As seen in the May issue of Pacific Northwest Golfer magazine.
by Bart Potter
JUDY RANKIN WAS YOUNG, a new 17-year-old pro, when the LPGA was young itself. Fifty-four years on, Rankin and the women’s professional golf tour have aged well.
Rankin sees today’s matured LPGA, its global scope and its deep well of young (and older) talent, with the eye of a seasoned television broadcaster and the perspective of a Hall of Fame athlete.
What will the Northwest behold, she was asked, when the world’s best women take over Sahalee Country Club next month for the second major of the women’s season? How will we find the women’s game?
“It’s as healthy,” Rankin says, “as it’s been in the last 15-20 years.”
Rankin, who won 26 LPGA events before her retirement as an active player in 1983, will be on the Golf Channel’s on-course broadcast team for the KPMG Women’s PGA Championship June 9-12 at Sahalee in Sammamish, Wash.
Rankin expects all of the top 50 women pros to be in the field for the Women’s PGA – “no one will pass on it that can possibly play,” she says. South Korean Inbee Park will be seeking a fourth consecutive Women’s PGA title.
Extreme youth does not rule across the board in the LPGA – Park, World No. 2, is 27; Stacy Lewis, ranked No. 4, is 31; and Cristie Kerr, twice a tournament winner in 2015 and a former champion (2010) of the Women’s PGA, is 38. Yet Rankin calls “unprecedented” the talent and golf maturity of the youngest players in the modern game.
Canadian Brooke M. Henderson, World No. 7, was 17 (now 18) when she won in the Northwest last summer at the Cambia Portland Classic at Columbia Edgewater Country Club.
Lexi Thompson, ranked No. 3 in the world, owns a raft of “youngest” distinctions (such as qualifying for the U.S. Women’s Open at 12); she was 15 when she turned pro and is now just 21.
“The teenagers don’t come out on the tour anymore to learn how to ‘sophisticate’ their game,” Rankin says. “It’s already there. It’s fun to see these young girls that are so good, and so competitively savvy.”
World No. 1 Lydia Ko, expected to be in the field at Sahalee, recently turned 19.
“Lydia Ko is a great example of somebody who is completely together, and capable of doing so many things, and when you get her in just the right setting she’s still an 18-year old kid,” Rankin says. “That’s kind of refreshing, and nice to see.”
Judy Torluemke was “a little bit of a scared kid,” out of St. Louis, Mo., when she joined the tour in 1962 after earning low amateur honors at the U.S. Women’s Open the year before.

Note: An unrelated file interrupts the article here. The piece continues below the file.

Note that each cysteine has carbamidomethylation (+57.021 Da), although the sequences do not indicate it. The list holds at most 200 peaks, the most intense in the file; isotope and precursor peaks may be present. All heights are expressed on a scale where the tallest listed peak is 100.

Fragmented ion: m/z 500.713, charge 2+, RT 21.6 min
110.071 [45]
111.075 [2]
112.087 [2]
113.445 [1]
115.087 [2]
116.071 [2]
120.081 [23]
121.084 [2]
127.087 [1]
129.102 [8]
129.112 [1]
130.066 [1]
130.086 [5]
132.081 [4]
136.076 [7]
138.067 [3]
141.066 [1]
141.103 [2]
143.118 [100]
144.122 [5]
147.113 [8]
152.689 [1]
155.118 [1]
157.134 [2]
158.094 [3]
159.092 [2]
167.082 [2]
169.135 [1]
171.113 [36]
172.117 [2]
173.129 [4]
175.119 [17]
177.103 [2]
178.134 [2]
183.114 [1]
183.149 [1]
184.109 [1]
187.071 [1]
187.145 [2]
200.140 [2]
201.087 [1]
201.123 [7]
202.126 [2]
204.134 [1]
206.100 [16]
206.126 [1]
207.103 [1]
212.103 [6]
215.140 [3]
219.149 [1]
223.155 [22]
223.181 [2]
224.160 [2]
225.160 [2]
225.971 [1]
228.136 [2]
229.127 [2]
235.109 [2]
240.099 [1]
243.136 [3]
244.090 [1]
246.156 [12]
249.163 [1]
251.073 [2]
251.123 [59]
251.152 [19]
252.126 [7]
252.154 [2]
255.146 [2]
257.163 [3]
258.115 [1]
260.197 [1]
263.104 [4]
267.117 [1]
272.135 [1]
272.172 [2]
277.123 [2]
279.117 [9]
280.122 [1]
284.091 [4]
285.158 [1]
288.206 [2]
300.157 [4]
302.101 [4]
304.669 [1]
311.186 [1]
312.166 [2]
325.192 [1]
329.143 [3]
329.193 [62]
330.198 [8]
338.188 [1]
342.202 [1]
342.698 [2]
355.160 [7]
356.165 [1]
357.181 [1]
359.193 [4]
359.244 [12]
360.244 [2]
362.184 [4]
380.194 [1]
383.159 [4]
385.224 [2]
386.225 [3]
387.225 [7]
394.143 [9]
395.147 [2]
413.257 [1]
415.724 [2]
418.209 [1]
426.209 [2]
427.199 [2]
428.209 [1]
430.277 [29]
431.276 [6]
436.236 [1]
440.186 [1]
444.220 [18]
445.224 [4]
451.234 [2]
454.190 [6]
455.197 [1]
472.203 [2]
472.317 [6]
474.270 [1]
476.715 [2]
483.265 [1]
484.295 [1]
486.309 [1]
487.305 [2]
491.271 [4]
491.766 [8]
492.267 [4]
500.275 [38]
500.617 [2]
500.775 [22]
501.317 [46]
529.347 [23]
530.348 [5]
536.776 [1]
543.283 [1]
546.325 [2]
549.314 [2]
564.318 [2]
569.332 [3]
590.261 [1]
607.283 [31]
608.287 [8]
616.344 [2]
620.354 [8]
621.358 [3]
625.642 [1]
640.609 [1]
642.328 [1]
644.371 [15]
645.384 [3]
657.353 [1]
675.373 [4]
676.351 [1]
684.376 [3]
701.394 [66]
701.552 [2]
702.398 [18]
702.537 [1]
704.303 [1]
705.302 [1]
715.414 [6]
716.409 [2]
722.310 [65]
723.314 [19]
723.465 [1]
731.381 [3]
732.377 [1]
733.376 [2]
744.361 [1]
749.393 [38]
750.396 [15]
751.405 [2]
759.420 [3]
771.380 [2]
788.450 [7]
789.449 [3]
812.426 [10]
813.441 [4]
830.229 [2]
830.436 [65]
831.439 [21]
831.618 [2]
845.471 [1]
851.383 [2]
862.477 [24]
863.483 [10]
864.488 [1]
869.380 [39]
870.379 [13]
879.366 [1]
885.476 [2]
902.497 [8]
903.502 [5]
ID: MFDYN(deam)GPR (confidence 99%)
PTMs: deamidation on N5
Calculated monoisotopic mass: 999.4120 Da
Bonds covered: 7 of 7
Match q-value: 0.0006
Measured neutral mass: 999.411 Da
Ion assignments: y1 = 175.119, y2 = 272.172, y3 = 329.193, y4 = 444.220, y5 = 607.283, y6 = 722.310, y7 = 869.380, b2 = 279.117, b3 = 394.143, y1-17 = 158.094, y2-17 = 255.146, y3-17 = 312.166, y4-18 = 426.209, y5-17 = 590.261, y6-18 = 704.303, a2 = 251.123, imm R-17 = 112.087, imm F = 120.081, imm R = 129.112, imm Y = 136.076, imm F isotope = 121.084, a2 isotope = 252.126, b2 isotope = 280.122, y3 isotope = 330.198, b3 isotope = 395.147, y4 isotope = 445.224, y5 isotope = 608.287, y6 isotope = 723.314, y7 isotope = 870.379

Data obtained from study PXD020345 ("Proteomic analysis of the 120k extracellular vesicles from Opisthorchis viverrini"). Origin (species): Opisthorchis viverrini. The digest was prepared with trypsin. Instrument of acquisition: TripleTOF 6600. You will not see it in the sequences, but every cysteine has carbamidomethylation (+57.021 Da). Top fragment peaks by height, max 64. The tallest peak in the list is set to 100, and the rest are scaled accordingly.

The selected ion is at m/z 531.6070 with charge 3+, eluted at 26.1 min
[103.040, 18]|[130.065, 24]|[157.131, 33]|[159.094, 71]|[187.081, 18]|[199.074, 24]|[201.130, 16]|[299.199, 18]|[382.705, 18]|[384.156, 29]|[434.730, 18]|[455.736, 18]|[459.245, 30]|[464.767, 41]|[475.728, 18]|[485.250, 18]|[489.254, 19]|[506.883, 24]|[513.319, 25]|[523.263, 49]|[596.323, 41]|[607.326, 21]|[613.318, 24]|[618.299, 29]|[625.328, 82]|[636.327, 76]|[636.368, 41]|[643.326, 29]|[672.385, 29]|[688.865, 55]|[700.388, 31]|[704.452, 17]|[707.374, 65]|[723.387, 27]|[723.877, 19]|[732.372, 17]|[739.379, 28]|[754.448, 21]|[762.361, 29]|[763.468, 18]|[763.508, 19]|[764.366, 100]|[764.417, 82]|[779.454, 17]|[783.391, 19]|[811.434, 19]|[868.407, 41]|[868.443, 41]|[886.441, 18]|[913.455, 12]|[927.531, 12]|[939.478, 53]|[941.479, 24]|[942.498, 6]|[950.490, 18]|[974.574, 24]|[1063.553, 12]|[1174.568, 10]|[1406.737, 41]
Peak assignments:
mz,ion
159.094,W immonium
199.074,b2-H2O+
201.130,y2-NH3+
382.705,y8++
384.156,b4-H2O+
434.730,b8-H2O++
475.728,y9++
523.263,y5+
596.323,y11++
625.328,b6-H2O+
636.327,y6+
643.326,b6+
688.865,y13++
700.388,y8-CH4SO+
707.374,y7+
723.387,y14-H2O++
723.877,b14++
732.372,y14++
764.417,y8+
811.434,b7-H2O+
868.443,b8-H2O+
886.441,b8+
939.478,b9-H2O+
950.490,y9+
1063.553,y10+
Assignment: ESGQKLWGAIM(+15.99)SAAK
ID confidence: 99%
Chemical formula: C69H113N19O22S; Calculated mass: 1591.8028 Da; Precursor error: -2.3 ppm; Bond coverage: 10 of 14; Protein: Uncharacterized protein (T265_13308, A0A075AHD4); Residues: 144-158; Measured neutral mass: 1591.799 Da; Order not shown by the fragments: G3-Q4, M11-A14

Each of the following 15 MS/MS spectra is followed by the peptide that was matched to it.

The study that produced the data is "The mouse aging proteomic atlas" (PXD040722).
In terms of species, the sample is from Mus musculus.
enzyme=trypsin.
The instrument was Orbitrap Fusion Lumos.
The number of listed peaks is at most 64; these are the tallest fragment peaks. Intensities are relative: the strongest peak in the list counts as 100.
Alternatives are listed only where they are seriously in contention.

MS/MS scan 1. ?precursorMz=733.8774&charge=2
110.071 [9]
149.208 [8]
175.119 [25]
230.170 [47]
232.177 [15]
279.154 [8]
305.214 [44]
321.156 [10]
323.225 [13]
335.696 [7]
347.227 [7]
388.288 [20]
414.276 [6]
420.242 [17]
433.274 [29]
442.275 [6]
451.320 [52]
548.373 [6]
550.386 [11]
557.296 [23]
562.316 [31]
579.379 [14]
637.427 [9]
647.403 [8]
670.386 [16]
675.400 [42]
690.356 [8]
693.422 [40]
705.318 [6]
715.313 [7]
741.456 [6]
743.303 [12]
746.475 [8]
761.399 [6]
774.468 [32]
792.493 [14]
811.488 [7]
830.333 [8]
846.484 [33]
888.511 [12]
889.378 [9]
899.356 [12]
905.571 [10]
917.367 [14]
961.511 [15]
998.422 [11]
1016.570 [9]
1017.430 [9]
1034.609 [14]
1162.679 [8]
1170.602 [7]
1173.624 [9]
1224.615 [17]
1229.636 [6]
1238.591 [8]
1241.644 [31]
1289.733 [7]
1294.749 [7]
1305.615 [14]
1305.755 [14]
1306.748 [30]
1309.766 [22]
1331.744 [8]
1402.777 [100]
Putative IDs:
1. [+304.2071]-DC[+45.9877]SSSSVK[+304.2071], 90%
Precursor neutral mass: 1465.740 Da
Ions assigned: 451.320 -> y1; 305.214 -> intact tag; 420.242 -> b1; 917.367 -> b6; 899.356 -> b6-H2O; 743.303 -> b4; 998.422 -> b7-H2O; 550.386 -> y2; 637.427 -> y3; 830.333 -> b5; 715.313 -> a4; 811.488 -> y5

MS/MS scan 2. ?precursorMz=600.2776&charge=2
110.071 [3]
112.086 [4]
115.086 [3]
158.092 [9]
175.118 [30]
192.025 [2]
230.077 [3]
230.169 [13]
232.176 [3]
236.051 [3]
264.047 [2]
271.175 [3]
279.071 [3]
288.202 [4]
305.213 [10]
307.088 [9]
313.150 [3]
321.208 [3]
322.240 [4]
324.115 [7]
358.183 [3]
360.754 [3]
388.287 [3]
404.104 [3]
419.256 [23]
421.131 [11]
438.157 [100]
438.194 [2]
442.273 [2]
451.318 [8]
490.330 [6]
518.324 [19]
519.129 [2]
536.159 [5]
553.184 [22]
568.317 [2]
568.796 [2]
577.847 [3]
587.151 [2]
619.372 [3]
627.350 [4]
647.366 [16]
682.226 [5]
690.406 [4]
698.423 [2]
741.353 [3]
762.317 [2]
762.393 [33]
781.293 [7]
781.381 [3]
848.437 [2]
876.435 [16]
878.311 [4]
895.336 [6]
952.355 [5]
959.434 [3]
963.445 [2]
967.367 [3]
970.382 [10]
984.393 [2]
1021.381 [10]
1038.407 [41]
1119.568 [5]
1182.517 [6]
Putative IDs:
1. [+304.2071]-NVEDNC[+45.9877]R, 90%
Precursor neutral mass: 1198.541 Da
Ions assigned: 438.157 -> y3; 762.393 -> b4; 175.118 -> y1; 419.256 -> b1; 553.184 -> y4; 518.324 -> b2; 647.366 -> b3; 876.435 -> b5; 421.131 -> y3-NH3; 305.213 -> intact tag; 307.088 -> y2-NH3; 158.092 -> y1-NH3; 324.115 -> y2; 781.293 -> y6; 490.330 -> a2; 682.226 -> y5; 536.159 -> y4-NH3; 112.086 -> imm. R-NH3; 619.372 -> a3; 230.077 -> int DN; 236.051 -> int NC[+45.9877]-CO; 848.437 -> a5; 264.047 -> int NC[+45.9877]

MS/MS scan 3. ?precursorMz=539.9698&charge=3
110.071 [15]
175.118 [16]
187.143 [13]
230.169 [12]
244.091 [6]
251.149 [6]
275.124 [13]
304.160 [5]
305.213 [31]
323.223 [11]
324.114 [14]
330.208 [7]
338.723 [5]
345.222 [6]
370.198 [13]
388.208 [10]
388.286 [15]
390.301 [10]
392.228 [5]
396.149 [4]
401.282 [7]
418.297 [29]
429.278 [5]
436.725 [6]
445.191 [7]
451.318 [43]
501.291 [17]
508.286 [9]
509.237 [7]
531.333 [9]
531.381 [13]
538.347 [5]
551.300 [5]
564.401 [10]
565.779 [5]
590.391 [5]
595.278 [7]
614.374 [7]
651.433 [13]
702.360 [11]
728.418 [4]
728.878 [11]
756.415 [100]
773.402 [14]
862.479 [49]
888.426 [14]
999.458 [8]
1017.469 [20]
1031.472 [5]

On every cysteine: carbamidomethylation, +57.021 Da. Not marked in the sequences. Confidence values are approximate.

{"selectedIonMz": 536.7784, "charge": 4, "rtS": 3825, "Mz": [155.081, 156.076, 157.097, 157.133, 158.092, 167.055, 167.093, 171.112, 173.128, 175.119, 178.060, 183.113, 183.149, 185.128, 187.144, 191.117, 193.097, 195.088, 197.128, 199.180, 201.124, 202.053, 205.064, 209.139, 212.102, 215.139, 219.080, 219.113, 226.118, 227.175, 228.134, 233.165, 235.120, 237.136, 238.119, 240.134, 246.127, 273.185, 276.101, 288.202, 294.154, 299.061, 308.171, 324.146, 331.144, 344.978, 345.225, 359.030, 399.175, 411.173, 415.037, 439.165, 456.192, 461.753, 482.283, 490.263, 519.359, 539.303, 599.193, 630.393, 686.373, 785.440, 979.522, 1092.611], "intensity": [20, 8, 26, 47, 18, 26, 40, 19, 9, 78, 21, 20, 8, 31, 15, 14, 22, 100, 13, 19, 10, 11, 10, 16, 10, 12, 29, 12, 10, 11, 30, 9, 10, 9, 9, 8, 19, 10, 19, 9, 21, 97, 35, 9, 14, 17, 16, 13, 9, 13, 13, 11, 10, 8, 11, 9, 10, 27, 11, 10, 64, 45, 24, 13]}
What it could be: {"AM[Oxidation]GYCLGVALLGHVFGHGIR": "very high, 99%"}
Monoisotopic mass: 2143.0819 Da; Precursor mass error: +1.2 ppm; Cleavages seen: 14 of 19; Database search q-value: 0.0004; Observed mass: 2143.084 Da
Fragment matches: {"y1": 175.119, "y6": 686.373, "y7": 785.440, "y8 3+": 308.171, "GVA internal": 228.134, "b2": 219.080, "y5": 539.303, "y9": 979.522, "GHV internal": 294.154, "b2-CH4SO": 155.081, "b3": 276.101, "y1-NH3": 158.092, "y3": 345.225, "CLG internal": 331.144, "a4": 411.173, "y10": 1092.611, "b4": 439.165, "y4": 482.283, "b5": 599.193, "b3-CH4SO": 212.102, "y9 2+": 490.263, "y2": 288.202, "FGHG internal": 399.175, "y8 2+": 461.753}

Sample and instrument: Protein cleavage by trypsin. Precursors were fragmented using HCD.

“I was probably out there a little earlier than I should have been,” she says today. “For all practical purposes, in the professional world, I was still learning to play. I was a little bit of a phenom, but that doesn’t necessarily make you ready to get thrown in and try to play Mickey Wright.”
After two years, however, she was earning a living. By 1968, she faced an issue not known to male touring pros: motherhood. She was at home in Midland, Texas (where she lives today), with her husband, Walter “Yippy” Rankin, and an infant son, Walter Jr., known as Tuey, when the LPGA came to Midland for a tournament.
“When I got married and then found myself going to have my son, I never anticipated playing again,” she says. But she entered that Midland tournament, earned fourth place and a pretty decent paycheck, and remembers looking at Yippy and saying, “We can do this, for a while, until Tuey’s in school.”
Later that year,she won her first tournament, the Corpus Christi Civitan Open. From then on, after a winless 1969, she won at least one tournament every year until 1979, when she won her last tournament, the WUI Classic in Long Island, N.Y.
Chronic back issues limited the number of tournaments Rankin could play, and hastened her retirement from the game. But Rankin was LPGA player of the year in 1976, when she won six events, and again in 1977, when she won three times. She was inducted into the World Golf Hall of Fame in 2000.
Being a teenager on tour in 1962 is a world removed from today’s environment for young players, but Rankin sees one through line to today’s game of golf: a youthful outlook, at any age.
“Once again, there’s that great age difference, part of what makes golf so much fun to watch,” she says. “The young people tend to have an old head, like Jordan Spieth, and the old people tend to have the enthusiasm of a young person, like Phil Mickelson.”
Rankin, 71, says, “Something about the people in sport, the people around sport, that have a youthful exuberance, still have a little boy or little girl in them; not a bad crazy teenager, but that childlike mentality that makes every day a new day.”
Rankin has never been to Sahalee, but she’s seen it on TV and knows it by reputation.
“It has that great Pacific Northwest look,” she says. “I know from TV it’s beautiful, very well thought of, and I think it’s a tremendous thing for the Women’s PGA to go there.”
If accuracy off the tee “is really a huge part of the deal, Lydia Ko is a wonderfully straight driver, plenty long, but wonderfully straight.
“Lexi Thompson is longer than long, and she’s kind of proven in the last year or so to be a pretty straight driver, given her length.”
But accuracy alone might not get it done, according to Rankin.
“Sometimes getting it out there a long ways just pays off,” she says
“If the women’s tour is shortchanged on anything, it’s driving of the golf ball. They don’t get enough credit for what really great drivers of the golf ball they are, the combination of length and accuracy.”
In short, to this longtime player and professional observer, these women – young and older – are good.
“That’s why I always urge people to just come see the women in person, one time,” Rankin says. “I think it will be a revelation to a lot of people, the level at which they play.”